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It's the Browns vs. the Titans, not Manziel vs. Mariota

Massive NFL Network and ESPN satellite trucks will park themselves outside FirstEnergy Stadium on Sunday for Cleveland's season opener against Tennessee – perhaps diverting from their original destinations.

Coach Mike Pettine named Johnny Manziel the starting quarterback Friday, meaning he will face off against rookie and fellow Heisman winner Marcus Mariota. Eyeballs around sports bars all across the country will bounce back and forth to see how Manziel responds from a Week 1 loss and to see if Mariota is the real deal after a Week 1 blowout win.

The storyline couldn't be more different inside the Browns locker room.

"I see the Browns vs. the Titans," cornerback Joe Haden said. "It's going to be a team win no matter what. I don't think Johnny is going to be able to win the game by himself. I think it's going to be their team versus our team."

"We'll come out and do what we're supposed to do," safety Donte Whitner said.

The Browns offensive scheme was built around the concept of minimizing the importance of the quarterback, and the same looks true with Tennessee to begin the year. The formations and personnel groupings between the two teams will look drastically different, but the idea is the same: Quickly deliver the football to your playmakers and let them do the grunt work.

"They're not doing a whole lot of things over there with (Mariota)," Whitner said. "They're not making it very difficult. They're doing a lot of play-action passes, a lot of quick passes."


However they accomplished it, Tennessee still scored 42 points on Tampa Bay's Cover 2 defense. Mariota was able to identify openings in zone coverage, his receivers ate up yardage and the early success in the passing game set up a career-high rushing day from running back Bishop Sankey.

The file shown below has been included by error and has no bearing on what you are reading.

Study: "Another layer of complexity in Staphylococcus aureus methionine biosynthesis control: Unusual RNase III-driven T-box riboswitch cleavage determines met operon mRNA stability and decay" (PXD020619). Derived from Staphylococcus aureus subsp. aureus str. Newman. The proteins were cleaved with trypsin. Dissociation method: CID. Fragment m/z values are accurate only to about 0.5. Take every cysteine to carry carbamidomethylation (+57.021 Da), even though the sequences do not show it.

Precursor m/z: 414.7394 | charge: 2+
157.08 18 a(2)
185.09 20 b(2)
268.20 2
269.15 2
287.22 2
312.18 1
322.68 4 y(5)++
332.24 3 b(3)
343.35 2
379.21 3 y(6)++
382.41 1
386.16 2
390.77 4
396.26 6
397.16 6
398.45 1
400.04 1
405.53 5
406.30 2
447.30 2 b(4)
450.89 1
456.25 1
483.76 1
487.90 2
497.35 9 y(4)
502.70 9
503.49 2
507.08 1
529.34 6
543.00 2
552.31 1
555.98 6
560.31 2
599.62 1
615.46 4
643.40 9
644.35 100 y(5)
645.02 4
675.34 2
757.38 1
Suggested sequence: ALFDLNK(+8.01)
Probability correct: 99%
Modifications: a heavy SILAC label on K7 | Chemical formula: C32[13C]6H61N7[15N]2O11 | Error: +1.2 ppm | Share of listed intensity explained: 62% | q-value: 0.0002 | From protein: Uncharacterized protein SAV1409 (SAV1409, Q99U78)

The Browns have been stockpiling assets on defense over the past two offseasons, though, to stop offenses like the Titans' in their tracks. Haden and Whitner will have to respond in the secondary. Paul Kruger, Nate Orchard and the rest of Cleveland's outside linebackers will have to provide pressure – constantly. The defensive line will have to be more physical. It's cliché, but winning in Cleveland is so much more about the team and the scheme than any standout individual effort.

"You try to throw different looks at (Mariota)," Haden said. "Don't let him see you sitting in a certain defense. Try to switch it up, try to make good looks, try to disguise your coverages. Just try to confuse him as much as you can."

If the playmakers are the key Sunday to keep up with the Titans, the Browns will need more "oomph" from their wide receiving corps. Creating yardage after the catch will be critical. Outside of Travis Benjamin's 89-yard day and long touchdown against the Jets, Andrew Hawkins, Brian Hartline and Taylor Gabriel were each limited to less than 25 yards receiving.

"I think there were some times in the red zone where we should have got the ball in the end zone to keep the points going up," Hartline said. "We will continue to move forward."

Haden said it himself: 0-2 is not a good look for any NFL team. The 26-year-old has long talked about capturing the magical feeling Cleveland has shown with the Cavs at FirstEnergy Stadium.

There's no better starting point than Sunday.

"I think our guys know that if we handle our business right," coach Mike Pettine said, "that the place will be rocking."

A look at players on this year's squad who weren't here last season.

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